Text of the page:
I have a user test1 that i want to limit it to only run specific commands. I found this solution and I tested it (logged in with test1 and ran some random commands. none of them worked but date) and it worked. here is what i did:

cp /bin/bash /bin/rbash
useradd -s /bin/rbash test1
mkdir /home/test1/bin
chmod 755 /home/test1/bin
echo "PATH=$HOME/bin" >> /home/test1/.bashrc
echo "export PATH" >> /home/test1/.bashrc
chattr +i /home/test1/.bash_profile
ln -s /usr/bin/date /home/test1/bin

since I'm more of a DBA than a linux pro like you guys I don't know if this is enough and if there is any other thing i need to do to prevent this test1 from doing anything on system.any suggestion for increasing security?

as you can see, if i create link for a command like ifconfig:

ln -s /sbin/ifconfig /home/test1/bin 

this user test1 can also run add | del | up | down with ifconfig. how i can limit this command with for example this option -a or it can be executed with no options at all?


Ordinary users aren't permitted to change network interfaces.

e.g. my non-root user can view interface details with ifconfig:

$ ifconfig eth0
eth0: flags=4163<UP,BROADCAST,RUNNING,MULTICAST>  mtu 1500
        ether xx:xx:xx:xx:xx:xx  txqueuelen 1000  (Ethernet)
        RX packets 178399193  bytes 213874320365 (199.1 GiB)
        RX errors 0  dropped 0  overruns 0  frame 0
        TX packets 50539358  bytes 36748192570 (34.2 GiB)
        TX errors 0  dropped 0 overruns 0  carrier 0  collisions 0
        device memory 0xba200000-ba21ffff  

but can't take the interface down:

$ ifconfig eth0 down
SIOCSIFFLAGS: Operation not permitted

In short, don't let them run ifconfig as root (e.g. with sudo) and you don't have to worry about it.

  • what about other commands like ifconfig that have options? – BlackCrystal Aug 25 '19 at 10:39
  • they too will be restricted by the permissions on whatever file or device node or kernel parameter they are trying to change. e.g. as a normal user who is NOT in the disk group, I can't run even fdisk -l /dev/sda, let alone change the partition table - because the perms on /dev/sda don't allow me to. – cas Aug 25 '19 at 10:41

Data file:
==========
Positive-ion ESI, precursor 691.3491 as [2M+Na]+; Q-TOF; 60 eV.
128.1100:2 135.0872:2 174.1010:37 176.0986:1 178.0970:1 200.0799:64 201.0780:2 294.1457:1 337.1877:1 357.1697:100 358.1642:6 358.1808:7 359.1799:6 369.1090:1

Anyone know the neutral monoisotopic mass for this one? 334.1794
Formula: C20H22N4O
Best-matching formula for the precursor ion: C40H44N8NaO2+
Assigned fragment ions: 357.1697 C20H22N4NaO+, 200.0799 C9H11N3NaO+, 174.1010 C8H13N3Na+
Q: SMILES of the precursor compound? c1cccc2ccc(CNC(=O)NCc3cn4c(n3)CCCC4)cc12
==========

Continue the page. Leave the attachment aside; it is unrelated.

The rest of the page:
• btw, you probably want to make .bashrc immutable as well as .bash_profile – cas Aug 25 '19 at 10:43
  • great point! ( since there are really important databases on these machines i'm REALLY worried about those who want to use this user. there are always unexpected exceptions that cause serious problems) – BlackCrystal Aug 25 '19 at 10:49

Have you tried running /bin/rm? And did you read the warning at the top of the article?

Disclaimer : This is just a hack, not recommended for Actual Production Use

I would also read the comments on this answer to a duplicate on Stack Overflow.

If you want to actually restrict a user securely you probably need to look into a permissions framework like SELinux or AppArmor.

  • The accepted answer in that SO link is a terrible way to use rbash - it allows the restricted user to run any program except those that are blacklisted with aliases instead of setting the PATH to a directory containing only copies/links of whitelisted programs (incl. restricted editors, if an editor is needed, like rvim or rnano). BTW, even without apparmor or selinux, rbash is not easy to break out of, especially if there's only a small number of whitelisted programs that can be run. The whitelisting answer by Victor Wong is better (and is the method being used by the OP). – cas Aug 25 '19 at 23:10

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